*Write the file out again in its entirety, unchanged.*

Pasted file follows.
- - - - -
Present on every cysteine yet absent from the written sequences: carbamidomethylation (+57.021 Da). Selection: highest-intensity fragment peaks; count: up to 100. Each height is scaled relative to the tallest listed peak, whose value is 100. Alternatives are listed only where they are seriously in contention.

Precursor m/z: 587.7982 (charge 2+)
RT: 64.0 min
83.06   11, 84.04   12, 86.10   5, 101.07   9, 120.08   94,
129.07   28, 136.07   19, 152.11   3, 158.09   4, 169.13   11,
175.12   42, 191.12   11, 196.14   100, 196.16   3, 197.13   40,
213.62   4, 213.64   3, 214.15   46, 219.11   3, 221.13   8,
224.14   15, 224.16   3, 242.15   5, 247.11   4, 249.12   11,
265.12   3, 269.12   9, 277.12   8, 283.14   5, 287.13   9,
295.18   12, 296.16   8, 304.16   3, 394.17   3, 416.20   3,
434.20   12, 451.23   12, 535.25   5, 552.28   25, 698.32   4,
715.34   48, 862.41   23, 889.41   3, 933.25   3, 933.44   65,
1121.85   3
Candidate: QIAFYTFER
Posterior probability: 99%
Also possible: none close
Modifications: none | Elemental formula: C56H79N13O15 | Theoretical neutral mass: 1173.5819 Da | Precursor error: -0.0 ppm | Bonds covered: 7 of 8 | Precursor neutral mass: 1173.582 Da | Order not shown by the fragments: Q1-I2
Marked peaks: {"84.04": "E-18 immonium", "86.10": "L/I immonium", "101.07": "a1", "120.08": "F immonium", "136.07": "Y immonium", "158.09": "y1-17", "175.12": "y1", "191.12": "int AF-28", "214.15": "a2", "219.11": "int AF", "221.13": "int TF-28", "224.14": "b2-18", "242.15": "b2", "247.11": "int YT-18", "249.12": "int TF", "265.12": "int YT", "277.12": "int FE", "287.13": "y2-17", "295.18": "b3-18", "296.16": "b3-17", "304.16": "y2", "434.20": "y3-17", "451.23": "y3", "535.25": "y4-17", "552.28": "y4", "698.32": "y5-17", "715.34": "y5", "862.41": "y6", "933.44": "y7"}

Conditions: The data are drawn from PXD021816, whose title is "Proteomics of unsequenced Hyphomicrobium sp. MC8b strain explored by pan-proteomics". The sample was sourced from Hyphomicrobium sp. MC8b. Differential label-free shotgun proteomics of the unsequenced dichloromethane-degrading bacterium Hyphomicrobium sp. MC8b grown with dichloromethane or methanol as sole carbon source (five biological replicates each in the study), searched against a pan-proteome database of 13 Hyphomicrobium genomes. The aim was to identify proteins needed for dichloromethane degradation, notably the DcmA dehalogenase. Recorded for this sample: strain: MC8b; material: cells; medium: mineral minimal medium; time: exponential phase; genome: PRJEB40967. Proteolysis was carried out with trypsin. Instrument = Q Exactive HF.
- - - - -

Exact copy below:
Present on every cysteine yet absent from the written sequences: carbamidomethylation (+57.021 Da). Selection: highest-intensity fragment peaks; count: up to 100. Each height is scaled relative to the tallest listed peak, whose value is 100. Alternatives are listed only where they are seriously in contention.

Precursor m/z: 587.7982 (charge 2+)
RT: 64.0 min
83.06   11, 84.04   12, 86.10   5, 101.07   9, 120.08   94,
129.07   28, 136.07   19, 152.11   3, 158.09   4, 169.13   11,
175.12   42, 191.12   11, 196.14   100, 196.16   3, 197.13   40,
213.62   4, 213.64   3, 214.15   46, 219.11   3, 221.13   8,
224.14   15, 224.16   3, 242.15   5, 247.11   4, 249.12   11,
265.12   3, 269.12   9, 277.12   8, 283.14   5, 287.13   9,
295.18   12, 296.16   8, 304.16   3, 394.17   3, 416.20   3,
434.20   12, 451.23   12, 535.25   5, 552.28   25, 698.32   4,
715.34   48, 862.41   23, 889.41   3, 933.25   3, 933.44   65,
1121.85   3
Candidate: QIAFYTFER
Posterior probability: 99%
Also possible: none close
Modifications: none | Elemental formula: C56H79N13O15 | Theoretical neutral mass: 1173.5819 Da | Precursor error: -0.0 ppm | Bonds covered: 7 of 8 | Precursor neutral mass: 1173.582 Da | Order not shown by the fragments: Q1-I2
Marked peaks: {"84.04": "E-18 immonium", "86.10": "L/I immonium", "101.07": "a1", "120.08": "F immonium", "136.07": "Y immonium", "158.09": "y1-17", "175.12": "y1", "191.12": "int AF-28", "214.15": "a2", "219.11": "int AF", "221.13": "int TF-28", "224.14": "b2-18", "242.15": "b2", "247.11": "int YT-18", "249.12": "int TF", "265.12": "int YT", "277.12": "int FE", "287.13": "y2-17", "295.18": "b3-18", "296.16": "b3-17", "304.16": "y2", "434.20": "y3-17", "451.23": "y3", "535.25": "y4-17", "552.28": "y4", "698.32": "y5-17", "715.34": "y5", "862.41": "y6", "933.44": "y7"}

Conditions: The data are drawn from PXD021816, whose title is "Proteomics of unsequenced Hyphomicrobium sp. MC8b strain explored by pan-proteomics". The sample was sourced from Hyphomicrobium sp. MC8b. Differential label-free shotgun proteomics of the unsequenced dichloromethane-degrading bacterium Hyphomicrobium sp. MC8b grown with dichloromethane or methanol as sole carbon source (five biological replicates each in the study), searched against a pan-proteome database of 13 Hyphomicrobium genomes. The aim was to identify proteins needed for dichloromethane degradation, notably the DcmA dehalogenase. Recorded for this sample: strain: MC8b; material: cells; medium: mineral minimal medium; time: exponential phase; genome: PRJEB40967. Proteolysis was carried out with trypsin. Instrument = Q Exactive HF.